Comm Eye Health Vol. 27 No. 88 2014 pp 63. Published online 01 April 2015.

Working with the community in Cameroon

Okwen Marvice

is the resident ophthalmologist at Mbingo Baptist Hospital, a large NGO-funded hospital in the North-West of Cameroon. Patients come from across the country, and even from neighbouring countries Nigeria and Gabon, for treatment. The eye department conducts almost 15,000 eye consultations a year and provides in- and out-patient services, community outreach and school screening.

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Volunteers spread awareness about glaucoma. CAMEROON. Mbingo Baptist Hospital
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It is our duty to educate the community about common eye conditions. We attend village meetings and church services, collaborate with traditional rulers and local clinics to raise awareness, and give talks on community radio to educate the community about primary eye care and eye health. We focus on the following key messages, which are aimed at all community members:

  • Have an eye check-up once a year, even if the eye is not painful (glaucoma is common in the area).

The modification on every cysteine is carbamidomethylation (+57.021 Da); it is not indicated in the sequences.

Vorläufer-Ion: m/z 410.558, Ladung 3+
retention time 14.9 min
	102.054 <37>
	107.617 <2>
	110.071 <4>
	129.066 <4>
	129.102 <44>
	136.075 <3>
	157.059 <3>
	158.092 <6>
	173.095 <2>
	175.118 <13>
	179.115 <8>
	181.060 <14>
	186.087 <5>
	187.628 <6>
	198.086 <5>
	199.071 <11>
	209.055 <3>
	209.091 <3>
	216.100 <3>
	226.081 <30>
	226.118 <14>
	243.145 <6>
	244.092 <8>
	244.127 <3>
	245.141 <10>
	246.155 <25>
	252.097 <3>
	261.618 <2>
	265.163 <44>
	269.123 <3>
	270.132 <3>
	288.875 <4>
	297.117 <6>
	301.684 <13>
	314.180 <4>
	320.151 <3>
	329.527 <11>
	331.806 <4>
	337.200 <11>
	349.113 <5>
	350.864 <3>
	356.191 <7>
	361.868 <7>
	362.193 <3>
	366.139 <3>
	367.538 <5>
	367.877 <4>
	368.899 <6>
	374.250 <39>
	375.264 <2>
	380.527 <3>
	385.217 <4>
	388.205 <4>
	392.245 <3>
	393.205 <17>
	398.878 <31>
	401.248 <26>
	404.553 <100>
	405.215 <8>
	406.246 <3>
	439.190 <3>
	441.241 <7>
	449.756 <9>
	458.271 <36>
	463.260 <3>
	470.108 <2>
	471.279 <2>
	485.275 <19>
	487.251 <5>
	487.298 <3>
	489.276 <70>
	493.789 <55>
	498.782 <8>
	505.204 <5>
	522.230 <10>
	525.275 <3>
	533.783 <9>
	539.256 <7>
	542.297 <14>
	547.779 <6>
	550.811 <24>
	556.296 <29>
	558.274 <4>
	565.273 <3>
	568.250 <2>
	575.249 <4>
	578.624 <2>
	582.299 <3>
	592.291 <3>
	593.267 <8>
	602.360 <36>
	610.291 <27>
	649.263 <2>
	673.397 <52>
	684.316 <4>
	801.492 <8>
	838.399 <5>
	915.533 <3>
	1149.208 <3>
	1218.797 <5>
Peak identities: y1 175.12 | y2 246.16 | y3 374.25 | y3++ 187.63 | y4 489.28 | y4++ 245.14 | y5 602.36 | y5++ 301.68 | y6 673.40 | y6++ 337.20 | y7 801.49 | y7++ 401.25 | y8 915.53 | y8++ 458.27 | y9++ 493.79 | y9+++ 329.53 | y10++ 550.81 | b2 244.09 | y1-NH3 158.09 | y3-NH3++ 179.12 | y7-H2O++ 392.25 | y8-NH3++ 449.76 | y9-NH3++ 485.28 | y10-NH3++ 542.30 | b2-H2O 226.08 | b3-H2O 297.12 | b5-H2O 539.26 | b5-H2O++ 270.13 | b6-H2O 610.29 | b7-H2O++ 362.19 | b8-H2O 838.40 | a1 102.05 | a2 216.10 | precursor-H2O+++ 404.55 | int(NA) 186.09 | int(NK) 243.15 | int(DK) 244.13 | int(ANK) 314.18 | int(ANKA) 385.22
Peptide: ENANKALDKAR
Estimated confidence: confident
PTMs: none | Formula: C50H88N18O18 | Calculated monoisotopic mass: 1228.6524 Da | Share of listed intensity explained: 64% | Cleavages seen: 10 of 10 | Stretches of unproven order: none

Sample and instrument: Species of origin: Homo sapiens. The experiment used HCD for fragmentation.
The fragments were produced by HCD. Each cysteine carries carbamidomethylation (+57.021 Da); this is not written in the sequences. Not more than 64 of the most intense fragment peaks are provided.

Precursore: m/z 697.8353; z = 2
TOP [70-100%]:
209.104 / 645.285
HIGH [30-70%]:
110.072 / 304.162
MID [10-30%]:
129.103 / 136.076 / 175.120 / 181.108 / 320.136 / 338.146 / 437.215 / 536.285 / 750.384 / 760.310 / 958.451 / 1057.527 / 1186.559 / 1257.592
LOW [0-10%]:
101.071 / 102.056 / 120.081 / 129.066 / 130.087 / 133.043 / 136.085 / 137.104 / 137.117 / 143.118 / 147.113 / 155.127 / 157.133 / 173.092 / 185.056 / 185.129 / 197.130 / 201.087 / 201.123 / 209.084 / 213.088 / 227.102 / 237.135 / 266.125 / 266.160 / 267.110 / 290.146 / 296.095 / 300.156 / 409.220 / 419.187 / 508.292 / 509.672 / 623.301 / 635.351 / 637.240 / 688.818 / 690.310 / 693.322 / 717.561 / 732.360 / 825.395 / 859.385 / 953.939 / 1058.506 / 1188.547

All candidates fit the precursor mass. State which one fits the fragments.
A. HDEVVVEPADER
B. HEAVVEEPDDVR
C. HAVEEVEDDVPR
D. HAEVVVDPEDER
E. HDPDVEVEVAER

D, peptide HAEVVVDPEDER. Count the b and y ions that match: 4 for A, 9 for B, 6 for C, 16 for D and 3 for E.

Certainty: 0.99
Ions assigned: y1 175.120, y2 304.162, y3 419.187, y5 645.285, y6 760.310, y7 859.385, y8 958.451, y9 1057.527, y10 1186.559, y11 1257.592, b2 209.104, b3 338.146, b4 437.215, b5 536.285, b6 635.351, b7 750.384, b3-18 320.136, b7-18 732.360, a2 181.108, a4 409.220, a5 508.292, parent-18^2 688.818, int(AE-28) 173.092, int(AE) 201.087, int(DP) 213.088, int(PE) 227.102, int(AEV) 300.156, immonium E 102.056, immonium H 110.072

• Have regular check-ups if you have previously diagnosed with eye diseases; attend immediately if a problem with the eyes occurs.
  • Avoid using traditional medicines or self-medication if you have an eye problem or a painful eye.
  • Ensure children do not play with sticks or sharp objects.

We offer free eye check-ups at least once a year, train school teachers in visual acuity testing and in the identification and referral of children with eye problems. We also screen motorcycle riders for eye problems.

Our outreach services are organised with the help of fi eld workers and volunteers and are sponsored by several international NGOs, including CBM and the International Response to Improve Sight (IRIS). Activities include performances during Glaucoma Week and World Sight Day, and community discussions in the local language, often led by former patients who tell the communities about their own experience attending the eye clinic. We believe that working in close collaboration with local health centres (who provide space for screening), community leaders, and social and religious groups, ensures that community members actively take part. This makes them more likely to change their behaviour.

Since the launch of the programme to reach out into the local communities and to educate them about eye care and where to access our services, the hospital has seen greater attendance for asymptomatic conditions, more people coming for annual screening, higher referral rates from teachers of children with eye conditions, and increased local knowledge about eye health.

For further information about the work of Mbingo Baptist Hospital, visit